Now the common advice to someone with osteoporosis is to (a) stop bending the spine forward (b) address any potential dietary deficiencies in terms of calcium, Vit D and Vit K (c) exercise with brisk walks, rather than running and (d) minimize the risk of falling e.g. add handrails around the house. The advice itself is devastating. Most of it is about avoiding risks and assumes the patient is doddery, wobbly and ready to give in to a future of being bent double, seeing only the floor. Some advice suggests running may be OK if you keep to flat surfaces, where you're not likely to trip. However, over the years I've noticed that I'm more likely to trip on a pavement than in the ruts and mire of the fields. Running in fields and trails helps challenge my balance and makes me more responsive, less likely to fall over. I can't face the thought of not being able to run in fields. I've already given up on running alone with my dogs as they occasionally trip me up. I've also had to give up running with a dog attached to my waist by bungee lead. The dogs have adjusted reasonably well. We still run together when David is there to help control them or attach both to his waist. After a few hiccoughs of trying to pull him in two different directions, they quickly learned to run as a pack in one direction. I don't want to give up on all of this and I'm not, not yet. I'm under no illusions. When I see an icy path, I think immediately of an old farm labourer, Billy, who died of a broken leg one winter. The idea of compression fractures bending me over until I have a widow's hump terrifies me - deformity like that is painful, changes how people treat you, affects your breathing and self-esteem.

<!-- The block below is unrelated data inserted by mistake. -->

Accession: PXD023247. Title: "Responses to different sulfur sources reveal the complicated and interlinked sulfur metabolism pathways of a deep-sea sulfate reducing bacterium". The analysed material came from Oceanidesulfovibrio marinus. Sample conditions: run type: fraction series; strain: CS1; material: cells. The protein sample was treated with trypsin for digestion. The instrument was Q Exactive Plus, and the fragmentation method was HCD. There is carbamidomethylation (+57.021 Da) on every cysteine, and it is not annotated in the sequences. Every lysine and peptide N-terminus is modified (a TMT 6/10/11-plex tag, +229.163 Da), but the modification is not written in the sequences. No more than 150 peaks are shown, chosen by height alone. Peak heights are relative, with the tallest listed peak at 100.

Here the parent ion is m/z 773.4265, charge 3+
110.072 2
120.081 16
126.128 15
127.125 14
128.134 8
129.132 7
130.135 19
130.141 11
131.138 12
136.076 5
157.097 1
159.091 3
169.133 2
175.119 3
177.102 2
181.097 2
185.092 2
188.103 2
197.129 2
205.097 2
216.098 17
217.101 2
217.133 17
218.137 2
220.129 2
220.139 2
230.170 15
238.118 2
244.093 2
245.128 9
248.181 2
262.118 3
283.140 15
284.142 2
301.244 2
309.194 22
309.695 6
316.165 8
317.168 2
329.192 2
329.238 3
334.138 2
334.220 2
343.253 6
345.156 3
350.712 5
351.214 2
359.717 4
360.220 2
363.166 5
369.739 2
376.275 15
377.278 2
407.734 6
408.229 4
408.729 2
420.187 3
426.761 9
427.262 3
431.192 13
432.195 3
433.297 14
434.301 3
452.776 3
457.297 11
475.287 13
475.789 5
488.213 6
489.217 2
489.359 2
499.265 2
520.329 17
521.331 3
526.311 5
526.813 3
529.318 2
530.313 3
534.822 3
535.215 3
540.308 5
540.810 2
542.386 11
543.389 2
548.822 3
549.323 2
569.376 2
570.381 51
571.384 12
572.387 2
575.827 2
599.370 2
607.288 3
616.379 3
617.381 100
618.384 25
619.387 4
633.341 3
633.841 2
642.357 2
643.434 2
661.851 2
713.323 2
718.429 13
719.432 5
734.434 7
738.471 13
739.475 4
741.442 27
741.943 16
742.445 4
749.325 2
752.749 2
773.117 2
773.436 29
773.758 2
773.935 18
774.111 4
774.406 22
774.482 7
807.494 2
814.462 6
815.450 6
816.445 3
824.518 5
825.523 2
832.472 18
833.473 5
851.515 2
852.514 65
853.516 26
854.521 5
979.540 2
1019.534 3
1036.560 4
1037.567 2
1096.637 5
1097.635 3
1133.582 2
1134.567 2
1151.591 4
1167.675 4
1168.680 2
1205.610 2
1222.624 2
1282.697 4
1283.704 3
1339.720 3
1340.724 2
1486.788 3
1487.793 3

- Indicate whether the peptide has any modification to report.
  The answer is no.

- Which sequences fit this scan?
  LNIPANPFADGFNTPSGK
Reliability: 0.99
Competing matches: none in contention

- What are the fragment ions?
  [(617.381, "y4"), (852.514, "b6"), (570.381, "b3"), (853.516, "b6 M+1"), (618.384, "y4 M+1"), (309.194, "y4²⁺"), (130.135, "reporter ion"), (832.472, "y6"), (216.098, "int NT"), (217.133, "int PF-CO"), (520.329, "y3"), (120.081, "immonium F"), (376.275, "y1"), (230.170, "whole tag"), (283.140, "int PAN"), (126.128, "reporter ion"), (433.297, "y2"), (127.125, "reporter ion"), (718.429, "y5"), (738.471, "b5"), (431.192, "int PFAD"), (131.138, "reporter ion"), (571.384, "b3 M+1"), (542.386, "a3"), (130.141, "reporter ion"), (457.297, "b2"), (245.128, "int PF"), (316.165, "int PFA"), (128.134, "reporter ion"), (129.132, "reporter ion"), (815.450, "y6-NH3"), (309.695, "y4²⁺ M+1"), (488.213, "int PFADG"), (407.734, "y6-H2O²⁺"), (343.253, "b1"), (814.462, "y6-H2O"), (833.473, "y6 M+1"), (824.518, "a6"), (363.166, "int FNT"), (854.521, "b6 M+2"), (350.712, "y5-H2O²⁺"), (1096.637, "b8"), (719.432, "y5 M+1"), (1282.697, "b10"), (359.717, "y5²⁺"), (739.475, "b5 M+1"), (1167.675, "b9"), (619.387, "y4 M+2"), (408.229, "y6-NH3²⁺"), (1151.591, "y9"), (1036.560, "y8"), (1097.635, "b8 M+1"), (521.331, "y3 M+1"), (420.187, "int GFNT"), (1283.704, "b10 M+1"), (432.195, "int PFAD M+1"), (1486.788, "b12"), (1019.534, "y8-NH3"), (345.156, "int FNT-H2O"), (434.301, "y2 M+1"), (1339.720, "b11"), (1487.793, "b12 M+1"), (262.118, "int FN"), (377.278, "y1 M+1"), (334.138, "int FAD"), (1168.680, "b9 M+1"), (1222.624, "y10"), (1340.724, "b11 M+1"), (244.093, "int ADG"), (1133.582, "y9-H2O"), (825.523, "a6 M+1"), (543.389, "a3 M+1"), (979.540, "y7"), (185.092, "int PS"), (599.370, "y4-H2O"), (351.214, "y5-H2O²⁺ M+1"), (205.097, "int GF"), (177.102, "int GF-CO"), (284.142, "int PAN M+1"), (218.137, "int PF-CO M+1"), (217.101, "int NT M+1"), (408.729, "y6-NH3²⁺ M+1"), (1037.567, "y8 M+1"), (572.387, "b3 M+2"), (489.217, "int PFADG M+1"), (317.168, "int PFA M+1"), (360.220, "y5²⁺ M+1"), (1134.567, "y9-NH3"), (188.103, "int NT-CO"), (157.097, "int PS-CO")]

What to do? I eat less spinach - who knew it had oxalates that interfered with calcium absorption? I feel someone could have mentioned it. I love the stuff. Otherwise my diet was bone-healthy. I've sorted a standing desk with my computer propped even higher on big books. I'm careful to bend at my knees rather than through my spine and I only pick up heavy objects when I've checked my posture and that the muscles of core and pelvis are engaged. I've been better about weight training, using heavier weights than usual in the privacy of my kitchen. I need to speak to someone at the gym about a programme, but I'm deeply embarrassed by my lack of muscle & the guys in the weights area seem a tad more focused upon body image than body utility. The weight training is vital. It will help maintain what bone density I have and the muscle will provide some physical protection over the bones. As balance and responsiveness are vital in minimising falls, I'm continuing with those weird stand-on-one-leg exercises whilst waiting for the kettle to boil, ironing, brushing teeth etc. I'm doing most of my miles on an elliptical machine, but I still venture into the fields. I really ought not to be racing, not until I address my over-striding. However, I did our local Church Island 10K. I ran fairly slowly, with a shorter stride, taking the impact pressure in my calves rather than my hips. The strategy went well until ~4 miles when my right calf had enough. I limped to the finish, but did finish without hurting my back or hips. There are always problems when you try to adjust form, different muscles and joints being put under strains they haven't felt before. Further tweaks and twinges lie ahead. I'm far from done. I'm not ready to be defined as disabled or invalid. I remain valid and able.
For advice on osteoporosis try the National Osteoporosis Society. Their leaflet on exercise and osteoporosis is here. If you have advice to share, please comment, tweet or email (firstname.lastname@example.org).
Footnote. I'm not whinging. Worse things happen. I needed to explain to some people why I couldn't race and thus why I was repeatedly unavailable for team events. Keeping the diagnosis private ceased to be an option.